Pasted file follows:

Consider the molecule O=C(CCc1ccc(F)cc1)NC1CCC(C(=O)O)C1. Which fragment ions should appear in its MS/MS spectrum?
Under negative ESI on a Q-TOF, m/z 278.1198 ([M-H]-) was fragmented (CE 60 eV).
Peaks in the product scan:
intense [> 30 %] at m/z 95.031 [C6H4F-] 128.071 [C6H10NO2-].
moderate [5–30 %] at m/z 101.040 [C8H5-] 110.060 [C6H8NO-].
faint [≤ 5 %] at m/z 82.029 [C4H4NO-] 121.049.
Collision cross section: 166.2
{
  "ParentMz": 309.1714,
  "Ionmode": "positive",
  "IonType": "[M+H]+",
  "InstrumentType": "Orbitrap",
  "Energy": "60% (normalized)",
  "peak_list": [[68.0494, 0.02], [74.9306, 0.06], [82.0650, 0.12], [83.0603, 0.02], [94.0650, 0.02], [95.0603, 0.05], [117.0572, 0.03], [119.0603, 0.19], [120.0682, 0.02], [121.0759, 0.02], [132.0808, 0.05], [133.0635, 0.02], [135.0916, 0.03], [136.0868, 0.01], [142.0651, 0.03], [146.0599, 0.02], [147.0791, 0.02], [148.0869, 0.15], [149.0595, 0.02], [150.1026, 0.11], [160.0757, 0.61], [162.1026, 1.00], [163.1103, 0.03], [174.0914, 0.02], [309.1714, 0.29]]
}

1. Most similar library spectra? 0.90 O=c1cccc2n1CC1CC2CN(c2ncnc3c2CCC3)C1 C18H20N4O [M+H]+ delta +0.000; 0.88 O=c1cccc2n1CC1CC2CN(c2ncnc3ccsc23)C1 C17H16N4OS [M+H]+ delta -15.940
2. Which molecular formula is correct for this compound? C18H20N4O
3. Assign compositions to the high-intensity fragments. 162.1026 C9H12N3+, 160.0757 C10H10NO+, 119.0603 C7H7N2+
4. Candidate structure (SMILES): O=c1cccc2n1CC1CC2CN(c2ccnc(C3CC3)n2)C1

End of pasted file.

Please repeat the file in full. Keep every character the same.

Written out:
Consider the molecule O=C(CCc1ccc(F)cc1)NC1CCC(C(=O)O)C1. Which fragment ions should appear in its MS/MS spectrum?
Under negative ESI on a Q-TOF, m/z 278.1198 ([M-H]-) was fragmented (CE 60 eV).
Peaks in the product scan:
intense [> 30 %] at m/z 95.031 [C6H4F-] 128.071 [C6H10NO2-].
moderate [5–30 %] at m/z 101.040 [C8H5-] 110.060 [C6H8NO-].
faint [≤ 5 %] at m/z 82.029 [C4H4NO-] 121.049.
Collision cross section: 166.2
{
  "ParentMz": 309.1714,
  "Ionmode": "positive",
  "IonType": "[M+H]+",
  "InstrumentType": "Orbitrap",
  "Energy": "60% (normalized)",
  "peak_list": [[68.0494, 0.02], [74.9306, 0.06], [82.0650, 0.12], [83.0603, 0.02], [94.0650, 0.02], [95.0603, 0.05], [117.0572, 0.03], [119.0603, 0.19], [120.0682, 0.02], [121.0759, 0.02], [132.0808, 0.05], [133.0635, 0.02], [135.0916, 0.03], [136.0868, 0.01], [142.0651, 0.03], [146.0599, 0.02], [147.0791, 0.02], [148.0869, 0.15], [149.0595, 0.02], [150.1026, 0.11], [160.0757, 0.61], [162.1026, 1.00], [163.1103, 0.03], [174.0914, 0.02], [309.1714, 0.29]]
}

1. Most similar library spectra? 0.90 O=c1cccc2n1CC1CC2CN(c2ncnc3c2CCC3)C1 C18H20N4O [M+H]+ delta +0.000; 0.88 O=c1cccc2n1CC1CC2CN(c2ncnc3ccsc23)C1 C17H16N4OS [M+H]+ delta -15.940
2. Which molecular formula is correct for this compound? C18H20N4O
3. Assign compositions to the high-intensity fragments. 162.1026 C9H12N3+, 160.0757 C10H10NO+, 119.0603 C7H7N2+
4. Candidate structure (SMILES): O=c1cccc2n1CC1CC2CN(c2ccnc(C3CC3)n2)C1